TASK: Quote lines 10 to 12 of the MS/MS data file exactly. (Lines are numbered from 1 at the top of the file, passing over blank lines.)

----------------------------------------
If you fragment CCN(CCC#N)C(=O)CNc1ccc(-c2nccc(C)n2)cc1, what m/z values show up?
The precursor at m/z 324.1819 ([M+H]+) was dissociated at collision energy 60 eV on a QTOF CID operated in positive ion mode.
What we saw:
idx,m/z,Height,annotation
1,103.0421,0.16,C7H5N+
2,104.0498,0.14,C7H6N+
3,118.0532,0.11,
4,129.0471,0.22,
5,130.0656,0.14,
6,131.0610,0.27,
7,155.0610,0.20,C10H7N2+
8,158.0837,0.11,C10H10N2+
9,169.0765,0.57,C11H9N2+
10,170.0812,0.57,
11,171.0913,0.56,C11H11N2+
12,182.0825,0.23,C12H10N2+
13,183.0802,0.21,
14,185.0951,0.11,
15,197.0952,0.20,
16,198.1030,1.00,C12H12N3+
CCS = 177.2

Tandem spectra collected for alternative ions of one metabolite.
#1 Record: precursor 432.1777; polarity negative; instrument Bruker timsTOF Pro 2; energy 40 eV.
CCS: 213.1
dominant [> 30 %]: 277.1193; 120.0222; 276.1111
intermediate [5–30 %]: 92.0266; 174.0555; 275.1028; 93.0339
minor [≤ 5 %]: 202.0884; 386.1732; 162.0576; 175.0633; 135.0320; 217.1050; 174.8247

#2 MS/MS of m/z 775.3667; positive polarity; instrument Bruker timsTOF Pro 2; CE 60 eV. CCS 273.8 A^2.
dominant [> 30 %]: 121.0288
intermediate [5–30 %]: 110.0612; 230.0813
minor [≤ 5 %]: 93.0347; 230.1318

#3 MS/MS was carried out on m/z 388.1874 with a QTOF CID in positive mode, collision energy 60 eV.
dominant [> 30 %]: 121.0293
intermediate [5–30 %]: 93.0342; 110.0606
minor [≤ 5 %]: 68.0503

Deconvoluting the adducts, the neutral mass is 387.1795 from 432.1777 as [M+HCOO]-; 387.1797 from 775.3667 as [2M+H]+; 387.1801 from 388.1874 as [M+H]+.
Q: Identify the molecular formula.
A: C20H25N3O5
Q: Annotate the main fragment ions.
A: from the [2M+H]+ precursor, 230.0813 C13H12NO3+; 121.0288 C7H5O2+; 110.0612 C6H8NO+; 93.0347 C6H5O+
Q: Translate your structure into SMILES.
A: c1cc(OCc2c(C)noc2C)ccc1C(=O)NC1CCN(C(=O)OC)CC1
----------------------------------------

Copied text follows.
6,131.0610,0.27,
7,155.0610,0.20,C10H7N2+
8,158.0837,0.11,C10H10N2+